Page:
Humanity’s increased understanding of space has familiarized us to the concept of a satellite orbiting our planet. Booster rockets can change the energy or trajectories of a satellite at will, and have the ability to transfer a satellite to any other orbit.
The electrons travelling around nuclei do not have the same sort of freedom. Nature forces electrons to have one of a limited range of energy values, in the same way that mechanics are forced to use screws that have a limited number of head sizes. Electrons can’t have whatever energy values they want, and each value is associated with a specific orbit trajectory. Photon emission and absorption play the same roles as booster rockets, allowing the electron to jump from one predefined ‘orbit’ to another.
Physics on the microscopic scale is governed by the laws of quantum mechanics, where it is preferable to talk about electron ‘states’ rather than ‘orbits’. Each state defines the energy an electron has, and the amount of space it takes up. The number of energy states an electron can occupy around a nucleus is also limited, and different states of the same energy are known as ‘shells’. The electrons of an atom belong to different shells characterised by their energies. These shells are known as K, L, M, N... by atom’s physicists.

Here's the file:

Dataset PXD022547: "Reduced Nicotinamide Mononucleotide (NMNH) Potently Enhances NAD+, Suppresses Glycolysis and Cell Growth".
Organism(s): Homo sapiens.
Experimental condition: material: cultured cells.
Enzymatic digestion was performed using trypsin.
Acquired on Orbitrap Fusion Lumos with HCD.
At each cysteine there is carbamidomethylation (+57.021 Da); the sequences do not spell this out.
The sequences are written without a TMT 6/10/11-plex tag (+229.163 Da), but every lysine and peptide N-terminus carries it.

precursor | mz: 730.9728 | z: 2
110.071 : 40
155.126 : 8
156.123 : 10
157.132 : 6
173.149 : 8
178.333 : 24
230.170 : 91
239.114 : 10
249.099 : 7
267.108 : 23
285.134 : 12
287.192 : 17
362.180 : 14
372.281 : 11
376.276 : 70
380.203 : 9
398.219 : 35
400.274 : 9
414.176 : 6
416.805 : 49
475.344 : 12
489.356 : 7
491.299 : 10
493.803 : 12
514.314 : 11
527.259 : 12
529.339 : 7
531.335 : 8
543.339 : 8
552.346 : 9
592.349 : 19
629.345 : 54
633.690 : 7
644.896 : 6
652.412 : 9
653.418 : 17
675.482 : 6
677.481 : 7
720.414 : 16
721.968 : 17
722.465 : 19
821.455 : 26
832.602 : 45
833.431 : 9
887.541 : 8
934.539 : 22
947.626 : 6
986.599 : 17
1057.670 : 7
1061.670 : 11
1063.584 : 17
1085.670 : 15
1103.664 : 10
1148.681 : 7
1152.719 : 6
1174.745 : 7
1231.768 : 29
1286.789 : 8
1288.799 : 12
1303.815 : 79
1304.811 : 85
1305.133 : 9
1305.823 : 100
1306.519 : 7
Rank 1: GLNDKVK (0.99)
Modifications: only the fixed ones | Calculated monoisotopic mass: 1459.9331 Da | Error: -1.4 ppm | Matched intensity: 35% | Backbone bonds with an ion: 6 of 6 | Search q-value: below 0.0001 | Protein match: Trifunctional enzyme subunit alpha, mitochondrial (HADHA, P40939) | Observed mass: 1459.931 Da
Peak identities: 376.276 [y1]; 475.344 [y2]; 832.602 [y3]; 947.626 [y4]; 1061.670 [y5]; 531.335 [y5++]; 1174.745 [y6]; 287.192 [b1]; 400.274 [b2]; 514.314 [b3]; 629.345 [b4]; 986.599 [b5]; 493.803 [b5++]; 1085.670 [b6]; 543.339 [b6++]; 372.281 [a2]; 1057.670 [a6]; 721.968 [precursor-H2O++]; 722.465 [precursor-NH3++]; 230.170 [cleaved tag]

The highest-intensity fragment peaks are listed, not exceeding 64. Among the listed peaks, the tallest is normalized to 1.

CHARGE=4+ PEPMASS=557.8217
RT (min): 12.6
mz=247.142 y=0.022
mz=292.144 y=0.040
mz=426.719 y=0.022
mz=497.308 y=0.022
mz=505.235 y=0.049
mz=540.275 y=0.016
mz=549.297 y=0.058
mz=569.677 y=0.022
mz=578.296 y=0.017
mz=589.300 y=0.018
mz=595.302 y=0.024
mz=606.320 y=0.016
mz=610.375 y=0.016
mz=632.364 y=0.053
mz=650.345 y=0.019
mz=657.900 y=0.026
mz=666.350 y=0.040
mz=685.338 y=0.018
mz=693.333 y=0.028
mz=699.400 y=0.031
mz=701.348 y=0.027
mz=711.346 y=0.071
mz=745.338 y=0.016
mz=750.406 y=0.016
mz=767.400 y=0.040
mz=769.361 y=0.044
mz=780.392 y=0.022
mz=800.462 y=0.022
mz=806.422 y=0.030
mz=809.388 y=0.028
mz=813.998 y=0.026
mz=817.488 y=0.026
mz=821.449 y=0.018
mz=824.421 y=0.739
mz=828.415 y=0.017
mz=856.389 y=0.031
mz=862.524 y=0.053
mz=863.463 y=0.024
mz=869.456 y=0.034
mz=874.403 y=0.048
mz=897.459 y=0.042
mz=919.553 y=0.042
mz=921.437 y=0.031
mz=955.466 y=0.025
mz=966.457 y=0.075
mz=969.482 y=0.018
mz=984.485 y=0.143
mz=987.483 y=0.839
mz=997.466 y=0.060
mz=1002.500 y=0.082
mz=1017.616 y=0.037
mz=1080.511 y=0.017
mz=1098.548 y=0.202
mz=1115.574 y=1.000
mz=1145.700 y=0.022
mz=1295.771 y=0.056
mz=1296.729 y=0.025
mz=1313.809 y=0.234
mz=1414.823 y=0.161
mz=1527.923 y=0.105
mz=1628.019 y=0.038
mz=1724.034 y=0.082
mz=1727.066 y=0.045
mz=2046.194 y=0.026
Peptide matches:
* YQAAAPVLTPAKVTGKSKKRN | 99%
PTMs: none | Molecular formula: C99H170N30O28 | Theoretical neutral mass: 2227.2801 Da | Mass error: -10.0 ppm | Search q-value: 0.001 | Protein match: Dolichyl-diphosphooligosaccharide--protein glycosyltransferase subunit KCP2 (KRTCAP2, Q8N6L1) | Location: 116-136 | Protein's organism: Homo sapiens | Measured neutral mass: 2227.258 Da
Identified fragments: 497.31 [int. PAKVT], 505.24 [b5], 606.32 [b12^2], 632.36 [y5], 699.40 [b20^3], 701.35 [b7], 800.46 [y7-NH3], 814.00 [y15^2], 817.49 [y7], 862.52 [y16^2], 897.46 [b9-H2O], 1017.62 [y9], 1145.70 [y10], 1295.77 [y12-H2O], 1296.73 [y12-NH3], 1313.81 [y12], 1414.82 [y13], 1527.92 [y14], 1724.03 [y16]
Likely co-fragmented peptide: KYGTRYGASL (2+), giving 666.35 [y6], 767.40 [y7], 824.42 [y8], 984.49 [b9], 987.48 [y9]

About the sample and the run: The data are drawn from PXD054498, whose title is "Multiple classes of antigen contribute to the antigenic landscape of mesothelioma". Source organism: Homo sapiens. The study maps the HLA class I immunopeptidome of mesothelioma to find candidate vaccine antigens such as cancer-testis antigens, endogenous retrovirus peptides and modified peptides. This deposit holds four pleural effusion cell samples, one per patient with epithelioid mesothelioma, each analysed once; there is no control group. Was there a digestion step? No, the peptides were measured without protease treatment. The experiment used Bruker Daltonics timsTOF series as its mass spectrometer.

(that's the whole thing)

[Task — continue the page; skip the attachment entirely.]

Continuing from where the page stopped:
The K shell, which feels the strongest attraction from the nucleus, is the first to fill up completely. Two electrons at most can fill this layer, and an atom’s third electron would have to go into the 2nd L shell. Electrons in the outer shells are more weakly attracted to the nucleus.
The binding energies of the electrons go down as the shell number increases. When a place on an internal energy shell is made available, an electron situated on a higher shell fills the gap by jumping to fill the place left over, increasing the strength of its bond to the nucleus. These transitions are accompanied by the emission of ‘electromagnetic’ energies defined by the difference in energies of the two shells. These tiny electromagnetic waves are photons which are sometimes capable of leaving an impression on our retinas.
The energies of these photons are unique, as the energies of the shells are accurately defined by the laws of quantum physics. The wavelength of the photons (which is to say their colour), linked as they are to their energies, are also unique. The photons emitted by an atom thus have mathematically-defined energies, wavelengths and colours.
The light emitted is characteristic both of the atom and of the shell energy jump. When this light is analyzed according to its wavelength by a prism, we observe a series of rays characteristic of the different energy jumps possible. These rays can be used as an identification mechanism, allowing physicists to check for the existence of specific atoms in distant stars by searching for these ‘fingerprints’.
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